Advanced

Cadmium in blood and urine - Impact of sex, age, dietary intake, iron status, and former smoking - Association of renal effects

Olsson, Ing-Marie; Bensryd, Inger LU ; Lundh, Thomas LU ; Ottosson, Helene LU ; Skerfving, Staffan LU and Oskarsson, A (2002) In Environmental Health Perspectives 110(12). p.1185-1190
Abstract
We studied determinants of cadmium status and kidney function in nonsmoking men and women living on farms in southern Sweden. Median blood Cd (BCd) was 1.8 nmol/L (range, 0.38-18) and median urinary Cd (UCd) was 0.23 nmol/mmol creatinine (range, 0.065-0.99). The intake of Cd per kilogram body weight did not significantly differ between sexes and did not correlate with BCd or UCd, which may be explained by a low and varying bioavailibility of Cd from food items. However, when a subgroup of the study population, couples of never-smoking men and women, were compared, a lower intake per kilogram body weight was found in the women, but the women had a 1.8 times higher BCd and a 1.4 times higher UCd. The higher female BCd and UCd may be... (More)
We studied determinants of cadmium status and kidney function in nonsmoking men and women living on farms in southern Sweden. Median blood Cd (BCd) was 1.8 nmol/L (range, 0.38-18) and median urinary Cd (UCd) was 0.23 nmol/mmol creatinine (range, 0.065-0.99). The intake of Cd per kilogram body weight did not significantly differ between sexes and did not correlate with BCd or UCd, which may be explained by a low and varying bioavailibility of Cd from food items. However, when a subgroup of the study population, couples of never-smoking men and women, were compared, a lower intake per kilogram body weight was found in the women, but the women had a 1.8 times higher BCd and a 1.4 times higher UCd. The higher female BCd and UCd may be explained by higher absorption due to low iron status. BCd and UCd both increased with age and were higher in the ex-smokers, who had stopped smoking more than 5 years before the study, compared to never-smokers. The contribution of locally produced food to the total Cd intake was relatively low and varied. Males living in areas with low soil Cd had lower UCd than the others. However, Cd levels in kidneys from pigs, fed locally produced cereals, did not predict BCd or UCd in humans at the same farms. The kidney function parameter beta(2)-microglobulin-creatinine clearance was related to UCd, whereas urinary protein-HC, N-acetyl-beta-glucoseaminidase or albumin-creatinine clearance was not when age was accounted for. Hence, even. at the, low exposure levels in this study population, there was an indication of effect on biochemical markers of renal function. (Less)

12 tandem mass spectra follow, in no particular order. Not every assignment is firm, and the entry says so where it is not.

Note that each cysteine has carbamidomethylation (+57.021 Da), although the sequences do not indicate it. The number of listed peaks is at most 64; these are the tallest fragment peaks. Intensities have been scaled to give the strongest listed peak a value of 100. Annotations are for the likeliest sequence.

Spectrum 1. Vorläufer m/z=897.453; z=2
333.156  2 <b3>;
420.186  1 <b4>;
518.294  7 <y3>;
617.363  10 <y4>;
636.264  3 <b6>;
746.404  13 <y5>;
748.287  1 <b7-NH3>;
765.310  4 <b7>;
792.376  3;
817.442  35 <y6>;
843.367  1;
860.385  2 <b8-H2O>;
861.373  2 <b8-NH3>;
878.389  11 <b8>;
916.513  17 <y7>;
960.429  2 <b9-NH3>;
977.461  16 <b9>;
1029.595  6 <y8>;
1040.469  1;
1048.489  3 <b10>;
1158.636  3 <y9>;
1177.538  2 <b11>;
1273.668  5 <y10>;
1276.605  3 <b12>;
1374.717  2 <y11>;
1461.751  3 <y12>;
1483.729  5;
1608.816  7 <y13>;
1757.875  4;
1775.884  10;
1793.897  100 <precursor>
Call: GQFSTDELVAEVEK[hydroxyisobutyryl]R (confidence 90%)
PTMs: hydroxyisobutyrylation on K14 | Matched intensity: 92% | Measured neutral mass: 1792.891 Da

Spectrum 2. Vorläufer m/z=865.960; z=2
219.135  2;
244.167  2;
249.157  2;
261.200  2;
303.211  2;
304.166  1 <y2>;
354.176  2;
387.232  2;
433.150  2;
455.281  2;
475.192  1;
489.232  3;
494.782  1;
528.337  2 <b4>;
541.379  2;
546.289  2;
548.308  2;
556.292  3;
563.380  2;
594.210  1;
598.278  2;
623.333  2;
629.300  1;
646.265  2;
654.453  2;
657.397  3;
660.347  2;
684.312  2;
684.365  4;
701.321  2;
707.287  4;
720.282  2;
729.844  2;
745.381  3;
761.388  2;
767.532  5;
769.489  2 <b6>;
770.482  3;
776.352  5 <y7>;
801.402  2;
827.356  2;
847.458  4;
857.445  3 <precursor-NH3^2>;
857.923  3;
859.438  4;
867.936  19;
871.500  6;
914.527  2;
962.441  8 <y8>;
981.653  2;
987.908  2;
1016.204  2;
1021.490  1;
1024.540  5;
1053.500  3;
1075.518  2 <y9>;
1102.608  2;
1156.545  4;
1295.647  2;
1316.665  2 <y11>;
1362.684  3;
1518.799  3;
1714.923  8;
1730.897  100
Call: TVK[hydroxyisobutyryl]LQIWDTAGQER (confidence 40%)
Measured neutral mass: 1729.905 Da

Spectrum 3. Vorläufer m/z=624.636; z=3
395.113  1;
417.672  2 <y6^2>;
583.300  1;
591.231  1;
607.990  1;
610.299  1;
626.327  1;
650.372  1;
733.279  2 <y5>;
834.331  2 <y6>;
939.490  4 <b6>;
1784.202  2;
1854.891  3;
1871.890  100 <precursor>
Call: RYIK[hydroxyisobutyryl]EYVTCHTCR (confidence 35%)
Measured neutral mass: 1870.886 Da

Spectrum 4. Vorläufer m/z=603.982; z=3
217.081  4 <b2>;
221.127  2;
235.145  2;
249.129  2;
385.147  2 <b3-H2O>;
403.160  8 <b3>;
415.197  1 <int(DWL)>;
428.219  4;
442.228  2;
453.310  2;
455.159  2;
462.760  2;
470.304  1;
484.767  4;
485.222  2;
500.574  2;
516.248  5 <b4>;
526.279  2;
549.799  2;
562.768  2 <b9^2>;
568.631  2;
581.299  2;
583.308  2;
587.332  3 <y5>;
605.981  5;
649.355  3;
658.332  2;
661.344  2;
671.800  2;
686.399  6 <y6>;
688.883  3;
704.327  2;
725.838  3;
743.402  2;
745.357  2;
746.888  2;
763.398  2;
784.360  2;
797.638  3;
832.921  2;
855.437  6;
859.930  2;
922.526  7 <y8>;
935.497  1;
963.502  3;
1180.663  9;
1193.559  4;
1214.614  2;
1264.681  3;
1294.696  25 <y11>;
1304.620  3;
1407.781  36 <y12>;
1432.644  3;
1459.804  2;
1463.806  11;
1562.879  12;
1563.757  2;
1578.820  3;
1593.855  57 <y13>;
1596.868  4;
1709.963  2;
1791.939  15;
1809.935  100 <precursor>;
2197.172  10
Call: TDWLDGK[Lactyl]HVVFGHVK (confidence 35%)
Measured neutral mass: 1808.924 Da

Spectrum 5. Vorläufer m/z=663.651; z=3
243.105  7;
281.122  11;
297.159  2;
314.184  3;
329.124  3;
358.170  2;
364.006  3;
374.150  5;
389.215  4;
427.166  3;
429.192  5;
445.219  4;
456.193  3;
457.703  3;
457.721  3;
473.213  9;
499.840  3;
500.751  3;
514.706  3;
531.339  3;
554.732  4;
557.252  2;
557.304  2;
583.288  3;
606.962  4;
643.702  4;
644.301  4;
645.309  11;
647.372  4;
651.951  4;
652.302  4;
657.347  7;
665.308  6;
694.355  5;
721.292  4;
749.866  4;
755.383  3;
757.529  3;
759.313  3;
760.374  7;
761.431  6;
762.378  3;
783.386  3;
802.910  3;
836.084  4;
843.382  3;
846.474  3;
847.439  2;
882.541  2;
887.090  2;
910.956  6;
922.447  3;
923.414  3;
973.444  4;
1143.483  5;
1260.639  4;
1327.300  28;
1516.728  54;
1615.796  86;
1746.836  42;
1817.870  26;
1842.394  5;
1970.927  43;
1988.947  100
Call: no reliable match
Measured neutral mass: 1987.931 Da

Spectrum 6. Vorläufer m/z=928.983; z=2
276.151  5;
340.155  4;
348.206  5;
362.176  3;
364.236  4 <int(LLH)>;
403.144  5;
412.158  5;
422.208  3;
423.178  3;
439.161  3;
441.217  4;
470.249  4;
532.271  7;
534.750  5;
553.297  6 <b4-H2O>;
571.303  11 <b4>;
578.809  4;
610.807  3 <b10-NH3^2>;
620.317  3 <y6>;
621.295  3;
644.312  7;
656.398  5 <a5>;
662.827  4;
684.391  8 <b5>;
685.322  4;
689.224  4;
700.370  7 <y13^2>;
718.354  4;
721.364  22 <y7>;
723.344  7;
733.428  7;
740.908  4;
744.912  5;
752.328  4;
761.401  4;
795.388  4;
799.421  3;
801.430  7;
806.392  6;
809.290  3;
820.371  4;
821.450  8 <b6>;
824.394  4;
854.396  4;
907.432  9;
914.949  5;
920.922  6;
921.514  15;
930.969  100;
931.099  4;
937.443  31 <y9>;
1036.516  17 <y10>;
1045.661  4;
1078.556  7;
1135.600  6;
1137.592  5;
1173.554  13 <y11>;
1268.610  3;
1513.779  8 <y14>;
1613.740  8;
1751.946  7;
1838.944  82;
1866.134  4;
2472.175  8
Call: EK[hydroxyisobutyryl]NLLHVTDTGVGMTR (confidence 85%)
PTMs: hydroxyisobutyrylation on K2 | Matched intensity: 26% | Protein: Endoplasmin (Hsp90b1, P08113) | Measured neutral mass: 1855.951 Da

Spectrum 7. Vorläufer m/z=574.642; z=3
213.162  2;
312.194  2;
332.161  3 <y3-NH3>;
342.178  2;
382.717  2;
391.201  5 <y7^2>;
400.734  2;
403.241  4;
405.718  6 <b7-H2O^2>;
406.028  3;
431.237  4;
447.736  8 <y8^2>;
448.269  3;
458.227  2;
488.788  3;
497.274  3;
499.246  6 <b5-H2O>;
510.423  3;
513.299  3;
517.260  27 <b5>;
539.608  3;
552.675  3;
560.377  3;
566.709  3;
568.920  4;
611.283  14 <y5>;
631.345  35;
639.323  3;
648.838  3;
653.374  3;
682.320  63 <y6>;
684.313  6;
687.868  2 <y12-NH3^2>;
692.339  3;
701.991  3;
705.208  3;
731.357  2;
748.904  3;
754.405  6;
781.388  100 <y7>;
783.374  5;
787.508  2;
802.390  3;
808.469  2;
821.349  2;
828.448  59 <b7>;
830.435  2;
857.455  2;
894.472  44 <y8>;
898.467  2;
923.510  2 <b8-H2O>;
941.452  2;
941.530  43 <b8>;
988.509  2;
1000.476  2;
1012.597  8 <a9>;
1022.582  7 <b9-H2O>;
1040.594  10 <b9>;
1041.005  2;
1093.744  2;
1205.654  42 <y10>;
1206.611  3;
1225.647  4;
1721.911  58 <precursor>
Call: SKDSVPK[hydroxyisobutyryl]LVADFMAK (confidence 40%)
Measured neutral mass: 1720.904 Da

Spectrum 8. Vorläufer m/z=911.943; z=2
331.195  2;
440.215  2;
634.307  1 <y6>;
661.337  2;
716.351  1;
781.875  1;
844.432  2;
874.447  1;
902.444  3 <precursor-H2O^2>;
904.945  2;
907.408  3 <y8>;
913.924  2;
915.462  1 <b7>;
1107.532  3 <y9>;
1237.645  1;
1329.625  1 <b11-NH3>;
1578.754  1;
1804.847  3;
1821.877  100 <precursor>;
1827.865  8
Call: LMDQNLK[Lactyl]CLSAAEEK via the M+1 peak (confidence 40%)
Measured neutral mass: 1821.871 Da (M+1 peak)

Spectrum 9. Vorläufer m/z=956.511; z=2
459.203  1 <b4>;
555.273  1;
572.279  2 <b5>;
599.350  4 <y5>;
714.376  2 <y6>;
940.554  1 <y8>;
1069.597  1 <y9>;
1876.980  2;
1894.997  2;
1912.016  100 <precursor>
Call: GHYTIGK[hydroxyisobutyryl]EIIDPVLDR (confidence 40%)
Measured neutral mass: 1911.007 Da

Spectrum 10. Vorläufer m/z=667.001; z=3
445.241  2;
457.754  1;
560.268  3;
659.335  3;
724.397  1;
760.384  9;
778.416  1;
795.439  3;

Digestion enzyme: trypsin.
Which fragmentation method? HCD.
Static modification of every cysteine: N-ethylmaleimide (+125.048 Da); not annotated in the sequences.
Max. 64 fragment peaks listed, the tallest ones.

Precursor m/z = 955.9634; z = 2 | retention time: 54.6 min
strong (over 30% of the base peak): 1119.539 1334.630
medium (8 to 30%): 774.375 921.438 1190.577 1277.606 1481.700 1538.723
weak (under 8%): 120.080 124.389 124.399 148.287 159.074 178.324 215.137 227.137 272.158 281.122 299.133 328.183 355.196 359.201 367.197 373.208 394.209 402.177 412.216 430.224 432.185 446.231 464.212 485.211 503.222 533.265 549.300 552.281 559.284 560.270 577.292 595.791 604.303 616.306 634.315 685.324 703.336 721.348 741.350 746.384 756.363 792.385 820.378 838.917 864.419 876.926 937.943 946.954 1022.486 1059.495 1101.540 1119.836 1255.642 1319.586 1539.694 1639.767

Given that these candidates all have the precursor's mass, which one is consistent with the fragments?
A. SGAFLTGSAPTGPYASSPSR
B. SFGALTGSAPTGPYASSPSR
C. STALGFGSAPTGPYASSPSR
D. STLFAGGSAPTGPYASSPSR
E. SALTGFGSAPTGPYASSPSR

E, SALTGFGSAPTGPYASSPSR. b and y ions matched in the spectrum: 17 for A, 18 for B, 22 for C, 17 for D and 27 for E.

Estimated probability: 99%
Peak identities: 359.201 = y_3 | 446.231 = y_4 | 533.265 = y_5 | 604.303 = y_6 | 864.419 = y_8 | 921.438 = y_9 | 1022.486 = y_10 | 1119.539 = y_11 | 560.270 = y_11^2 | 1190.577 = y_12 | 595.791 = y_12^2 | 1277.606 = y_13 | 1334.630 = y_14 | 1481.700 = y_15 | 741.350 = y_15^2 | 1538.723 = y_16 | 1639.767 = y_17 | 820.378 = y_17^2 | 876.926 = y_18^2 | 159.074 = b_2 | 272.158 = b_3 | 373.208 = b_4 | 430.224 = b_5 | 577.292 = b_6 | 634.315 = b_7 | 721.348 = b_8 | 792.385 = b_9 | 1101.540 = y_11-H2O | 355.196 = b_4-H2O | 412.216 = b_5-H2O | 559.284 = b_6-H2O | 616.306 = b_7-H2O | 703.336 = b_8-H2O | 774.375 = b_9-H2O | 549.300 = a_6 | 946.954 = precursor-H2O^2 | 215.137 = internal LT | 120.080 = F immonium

Please use this url to cite or link to this publication:
author
organization
publishing date
type
Contribution to journal
publication status
published
subject
keywords
N-acetyl-beta-glucoseaminidase, kidney, alpha(1)-microglobulin, beta(2)-microglobulin, protein-HC, serum ferritin
in
Environmental Health Perspectives
volume
110
issue
12
pages
1185 - 1190
publisher
National Institute of Environmental Health Science
external identifiers
  • wos:000179810600020
  • pmid:12460796
  • scopus:0036917667
ISSN
1552-9924
language
English
LU publication?
yes
id
e8eee67d-c543-45a0-9a0d-b69e05955c0c (old id 321790)
alternative location
http://www.ncbi.nlm.nih.gov/pmc/articles/PMC1241104/
date added to LUP
2007-11-02 14:23:01
date last changed
2017-11-05 04:28:56
@article{e8eee67d-c543-45a0-9a0d-b69e05955c0c,
  abstract     = {We studied determinants of cadmium status and kidney function in nonsmoking men and women living on farms in southern Sweden. Median blood Cd (BCd) was 1.8 nmol/L (range, 0.38-18) and median urinary Cd (UCd) was 0.23 nmol/mmol creatinine (range, 0.065-0.99). The intake of Cd per kilogram body weight did not significantly differ between sexes and did not correlate with BCd or UCd, which may be explained by a low and varying bioavailibility of Cd from food items. However, when a subgroup of the study population, couples of never-smoking men and women, were compared, a lower intake per kilogram body weight was found in the women, but the women had a 1.8 times higher BCd and a 1.4 times higher UCd. The higher female BCd and UCd may be explained by higher absorption due to low iron status. BCd and UCd both increased with age and were higher in the ex-smokers, who had stopped smoking more than 5 years before the study, compared to never-smokers. The contribution of locally produced food to the total Cd intake was relatively low and varied. Males living in areas with low soil Cd had lower UCd than the others. However, Cd levels in kidneys from pigs, fed locally produced cereals, did not predict BCd or UCd in humans at the same farms. The kidney function parameter beta(2)-microglobulin-creatinine clearance was related to UCd, whereas urinary protein-HC, N-acetyl-beta-glucoseaminidase or albumin-creatinine clearance was not when age was accounted for. Hence, even. at the, low exposure levels in this study population, there was an indication of effect on biochemical markers of renal function.},
  author       = {Olsson, Ing-Marie and Bensryd, Inger and Lundh, Thomas and Ottosson, Helene and Skerfving, Staffan and Oskarsson, A},
  issn         = {1552-9924},
  keyword      = {N-acetyl-beta-glucoseaminidase,kidney,alpha(1)-microglobulin,beta(2)-microglobulin,protein-HC,serum ferritin},
  language     = {eng},
  number       = {12},
  pages        = {1185--1190},
  publisher    = {National Institute of Environmental Health Science},
  series       = {Environmental Health Perspectives},
  title        = {Cadmium in blood and urine - Impact of sex, age, dietary intake, iron status, and former smoking - Association of renal effects},
  volume       = {110},
  year         = {2002},
}